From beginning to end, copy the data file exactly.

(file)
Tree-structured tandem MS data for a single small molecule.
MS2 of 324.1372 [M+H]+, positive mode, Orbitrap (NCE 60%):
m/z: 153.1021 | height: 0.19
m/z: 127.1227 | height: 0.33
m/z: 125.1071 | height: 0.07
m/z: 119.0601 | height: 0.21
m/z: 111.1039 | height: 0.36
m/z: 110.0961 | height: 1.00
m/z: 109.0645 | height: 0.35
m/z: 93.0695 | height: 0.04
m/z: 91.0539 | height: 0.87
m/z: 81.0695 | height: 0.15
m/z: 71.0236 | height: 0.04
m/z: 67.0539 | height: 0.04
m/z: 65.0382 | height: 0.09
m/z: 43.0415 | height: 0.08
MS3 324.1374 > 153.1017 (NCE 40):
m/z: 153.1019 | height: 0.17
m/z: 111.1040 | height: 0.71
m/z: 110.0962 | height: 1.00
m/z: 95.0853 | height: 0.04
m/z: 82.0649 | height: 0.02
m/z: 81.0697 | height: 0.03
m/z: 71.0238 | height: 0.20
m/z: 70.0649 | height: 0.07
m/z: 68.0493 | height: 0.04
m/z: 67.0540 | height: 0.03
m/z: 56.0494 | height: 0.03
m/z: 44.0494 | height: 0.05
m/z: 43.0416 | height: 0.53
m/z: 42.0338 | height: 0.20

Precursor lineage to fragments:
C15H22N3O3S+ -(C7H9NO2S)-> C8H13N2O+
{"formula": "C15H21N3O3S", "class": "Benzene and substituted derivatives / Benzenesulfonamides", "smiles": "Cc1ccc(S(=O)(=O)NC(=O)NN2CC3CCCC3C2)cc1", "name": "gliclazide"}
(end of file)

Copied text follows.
Tree-structured tandem MS data for a single small molecule.
MS2 of 324.1372 [M+H]+, positive mode, Orbitrap (NCE 60%):
m/z: 153.1021 | height: 0.19
m/z: 127.1227 | height: 0.33
m/z: 125.1071 | height: 0.07
m/z: 119.0601 | height: 0.21
m/z: 111.1039 | height: 0.36
m/z: 110.0961 | height: 1.00
m/z: 109.0645 | height: 0.35
m/z: 93.0695 | height: 0.04
m/z: 91.0539 | height: 0.87
m/z: 81.0695 | height: 0.15
m/z: 71.0236 | height: 0.04
m/z: 67.0539 | height: 0.04
m/z: 65.0382 | height: 0.09
m/z: 43.0415 | height: 0.08
MS3 324.1374 > 153.1017 (NCE 40):
m/z: 153.1019 | height: 0.17
m/z: 111.1040 | height: 0.71
m/z: 110.0962 | height: 1.00
m/z: 95.0853 | height: 0.04
m/z: 82.0649 | height: 0.02
m/z: 81.0697 | height: 0.03
m/z: 71.0238 | height: 0.20
m/z: 70.0649 | height: 0.07
m/z: 68.0493 | height: 0.04
m/z: 67.0540 | height: 0.03
m/z: 56.0494 | height: 0.03
m/z: 44.0494 | height: 0.05
m/z: 43.0416 | height: 0.53
m/z: 42.0338 | height: 0.20

Precursor lineage to fragments:
C15H22N3O3S+ -(C7H9NO2S)-> C8H13N2O+
{"formula": "C15H21N3O3S", "class": "Benzene and substituted derivatives / Benzenesulfonamides", "smiles": "Cc1ccc(S(=O)(=O)NC(=O)NN2CC3CCCC3C2)cc1", "name": "gliclazide"}